2. Extraordinary claims need extraordinary evidence : If you find a post that says that the the cure for coronavirus disease is found, or makes similar tall claims, it is likely that they are wrong. If a vaccine or medicine for coronavirus gets indeed made, it will be all over the place, not just in that single forwarded message.
  3. If you find something like “The truth behind coronavirus pandemic” or such that has the word ‘truth’ in it, it is likely that they are sharing an unpopular opinion, and therefore, it is likely to be false. Those saying the truth don’t need to affirm that they are indeed saying the truth, but liars need to do it from time to time to make sure their lies are spreading.
  4. If the coronavirus-related post deals with supporting an ideology or a religion, it may be false. In the zeal of projecting one’s ideology or religion first, people tend to create and spread all kinds of news, including fake ones. Neither capitalism or communism has figured out how to control coronavirus spread. Neither Hinduism nor Islam has solutions for preventing disease transmission.
  5. Take extra care when you SHARE information. Only share the posts that you know are true. Don’t be a part of the fake news chain.

Moving to Sweden as a doctor: Medical license exam

This blog post is about my experiences in appearing for the theory part of the medical license exam in Sweden.

Once you have learnt Swedish upto around SFI-D (between B1 and B2 levels, if you are following CEFR), I would suggest that you start going through the past years’ questions of the theory part of the medical license exam (kunskapsprov för läkare utanför EU). Details about learning Swedish has been explained in detail in my previous post. You can find the past questions here. It is likely that you don’t understand many terms, but you might be able to understand something at least. Medical vocabulary in Swedish is quite similar to that of English, so if you have understanding of Swedish grammar, learning medical terminology in Swedish would not take so much time.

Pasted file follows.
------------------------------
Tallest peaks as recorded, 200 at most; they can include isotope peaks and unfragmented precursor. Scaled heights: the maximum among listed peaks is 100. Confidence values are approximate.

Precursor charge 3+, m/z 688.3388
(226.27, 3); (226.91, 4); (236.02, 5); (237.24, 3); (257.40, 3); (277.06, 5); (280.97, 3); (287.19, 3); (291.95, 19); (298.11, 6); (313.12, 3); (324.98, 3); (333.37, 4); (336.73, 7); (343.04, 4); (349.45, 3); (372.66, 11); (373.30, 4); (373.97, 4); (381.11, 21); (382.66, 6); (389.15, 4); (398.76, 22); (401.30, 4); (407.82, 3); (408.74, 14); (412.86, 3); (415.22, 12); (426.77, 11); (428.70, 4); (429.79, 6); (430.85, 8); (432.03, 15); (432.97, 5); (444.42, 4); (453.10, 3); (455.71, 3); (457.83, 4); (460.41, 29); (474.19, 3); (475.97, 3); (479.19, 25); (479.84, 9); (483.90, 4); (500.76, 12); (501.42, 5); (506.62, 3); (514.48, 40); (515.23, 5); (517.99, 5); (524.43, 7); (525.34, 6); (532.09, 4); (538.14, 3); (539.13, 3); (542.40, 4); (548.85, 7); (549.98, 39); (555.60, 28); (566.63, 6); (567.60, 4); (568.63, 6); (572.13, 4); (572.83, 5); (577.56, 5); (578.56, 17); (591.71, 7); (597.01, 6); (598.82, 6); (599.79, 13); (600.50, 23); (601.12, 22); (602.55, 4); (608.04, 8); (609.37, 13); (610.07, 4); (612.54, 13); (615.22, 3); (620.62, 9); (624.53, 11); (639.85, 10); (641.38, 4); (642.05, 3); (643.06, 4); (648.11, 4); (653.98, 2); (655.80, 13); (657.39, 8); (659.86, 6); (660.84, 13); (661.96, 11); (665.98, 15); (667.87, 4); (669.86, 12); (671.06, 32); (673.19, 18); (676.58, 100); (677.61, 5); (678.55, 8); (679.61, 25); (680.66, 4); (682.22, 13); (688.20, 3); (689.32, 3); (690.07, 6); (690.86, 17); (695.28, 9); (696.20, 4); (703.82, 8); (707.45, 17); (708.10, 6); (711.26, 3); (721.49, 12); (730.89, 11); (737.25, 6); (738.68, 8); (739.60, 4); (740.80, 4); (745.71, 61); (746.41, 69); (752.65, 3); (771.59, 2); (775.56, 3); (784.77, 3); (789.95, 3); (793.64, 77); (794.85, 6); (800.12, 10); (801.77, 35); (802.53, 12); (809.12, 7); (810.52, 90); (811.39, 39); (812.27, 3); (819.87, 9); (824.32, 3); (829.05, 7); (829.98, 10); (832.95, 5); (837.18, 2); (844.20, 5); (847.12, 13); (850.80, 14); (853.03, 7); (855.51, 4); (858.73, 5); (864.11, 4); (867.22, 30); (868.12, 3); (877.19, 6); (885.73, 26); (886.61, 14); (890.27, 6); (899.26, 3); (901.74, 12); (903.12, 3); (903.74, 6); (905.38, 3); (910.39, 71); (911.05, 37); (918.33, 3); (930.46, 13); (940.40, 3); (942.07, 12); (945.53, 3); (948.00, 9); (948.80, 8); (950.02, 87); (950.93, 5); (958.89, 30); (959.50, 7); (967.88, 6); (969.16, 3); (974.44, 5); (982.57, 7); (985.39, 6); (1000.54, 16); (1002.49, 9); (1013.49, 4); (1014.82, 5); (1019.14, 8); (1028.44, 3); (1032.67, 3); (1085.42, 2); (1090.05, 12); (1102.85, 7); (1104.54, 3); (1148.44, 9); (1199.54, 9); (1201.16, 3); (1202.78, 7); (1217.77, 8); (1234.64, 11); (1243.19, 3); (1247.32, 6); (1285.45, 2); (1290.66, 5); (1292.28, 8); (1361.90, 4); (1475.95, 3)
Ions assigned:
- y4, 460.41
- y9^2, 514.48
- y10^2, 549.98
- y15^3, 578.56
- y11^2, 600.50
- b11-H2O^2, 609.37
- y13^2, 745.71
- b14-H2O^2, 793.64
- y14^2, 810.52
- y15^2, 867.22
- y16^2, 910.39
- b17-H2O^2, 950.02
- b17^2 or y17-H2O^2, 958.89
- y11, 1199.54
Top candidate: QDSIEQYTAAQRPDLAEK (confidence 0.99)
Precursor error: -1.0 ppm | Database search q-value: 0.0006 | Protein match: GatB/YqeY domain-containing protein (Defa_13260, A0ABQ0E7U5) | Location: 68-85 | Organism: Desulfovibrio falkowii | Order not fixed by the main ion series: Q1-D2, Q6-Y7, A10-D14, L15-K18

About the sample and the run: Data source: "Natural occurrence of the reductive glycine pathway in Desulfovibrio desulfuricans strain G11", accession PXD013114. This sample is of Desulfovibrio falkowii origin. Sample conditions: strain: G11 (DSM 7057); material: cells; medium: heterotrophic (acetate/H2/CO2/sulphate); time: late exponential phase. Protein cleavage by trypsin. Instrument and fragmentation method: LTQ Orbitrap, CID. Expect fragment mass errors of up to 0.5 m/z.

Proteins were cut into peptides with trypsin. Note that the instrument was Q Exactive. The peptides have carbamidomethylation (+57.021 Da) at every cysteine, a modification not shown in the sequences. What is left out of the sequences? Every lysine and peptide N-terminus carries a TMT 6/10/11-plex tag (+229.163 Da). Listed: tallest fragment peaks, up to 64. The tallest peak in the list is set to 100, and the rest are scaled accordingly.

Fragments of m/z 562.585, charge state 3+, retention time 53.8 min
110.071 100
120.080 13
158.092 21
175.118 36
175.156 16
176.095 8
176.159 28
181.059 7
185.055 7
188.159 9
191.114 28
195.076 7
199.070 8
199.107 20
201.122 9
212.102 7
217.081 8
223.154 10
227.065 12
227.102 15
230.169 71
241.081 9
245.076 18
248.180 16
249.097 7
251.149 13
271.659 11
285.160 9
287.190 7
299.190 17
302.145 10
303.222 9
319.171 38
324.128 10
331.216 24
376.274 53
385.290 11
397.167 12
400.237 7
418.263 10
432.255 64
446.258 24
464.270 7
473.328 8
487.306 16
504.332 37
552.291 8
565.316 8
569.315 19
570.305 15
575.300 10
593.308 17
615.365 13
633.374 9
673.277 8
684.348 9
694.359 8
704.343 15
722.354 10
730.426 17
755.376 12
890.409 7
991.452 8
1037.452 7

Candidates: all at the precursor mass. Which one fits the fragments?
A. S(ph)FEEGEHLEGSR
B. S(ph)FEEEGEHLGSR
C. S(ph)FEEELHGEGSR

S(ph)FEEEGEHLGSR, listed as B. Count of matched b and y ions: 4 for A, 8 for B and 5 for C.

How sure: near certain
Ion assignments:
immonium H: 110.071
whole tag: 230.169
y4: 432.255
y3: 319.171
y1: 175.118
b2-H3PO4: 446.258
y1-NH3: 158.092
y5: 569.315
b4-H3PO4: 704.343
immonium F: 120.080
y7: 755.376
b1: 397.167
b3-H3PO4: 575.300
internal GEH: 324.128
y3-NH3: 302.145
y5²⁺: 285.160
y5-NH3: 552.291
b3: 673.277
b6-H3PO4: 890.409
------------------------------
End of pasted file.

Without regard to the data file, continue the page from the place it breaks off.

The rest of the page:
To start with, you can translate the past questions to English in order to understand how tough it is. You can upload the pdf document to Google translate to get an English translation. My experience was that the theory exam in Sweden was easier than the post-graduate admission exam (NEET) in India. It is also less intensive in terms of having to memorize concepts. The medical license exam in Sweden focuses more on the basic concepts and practical applications of fundamental principles. This means that a good number of questions are case discussions, where you are asked to choose the most correct option about the diagnosis or management of a particular patient. Most often, the cases have typical signs and symptoms. Sometimes, the question only gives you hints about the patient’s symptoms, and ask you to choose a suitable treatment. In that case, it is upto you to work out the diagnosis first, consider the situation (if you are in primary care or tertiary care) given in the question and choose a diagnosis that is most appropriate for the situation. For example, the question might be about managing a patient who came with hemiparesis and slurred speech in primary care. First, you need to work out the diagnosis as stroke. Then, you need to consider that you are in primary care, and it is therefore not possible to manage the case in your hospital. The right answer would be to send the patient in an ambulance to the tertiary care hospital immediately. On the other hand, if the questions says that you are in a tertiary care, the option of doing thrombolysis might be the correct answer. In order to confuse you, both the options will be given to you. The key to cracking the exam is to visualize the situation in your mind, and then choose the option that sounds the most reasonable for you. Apply your common sense generously.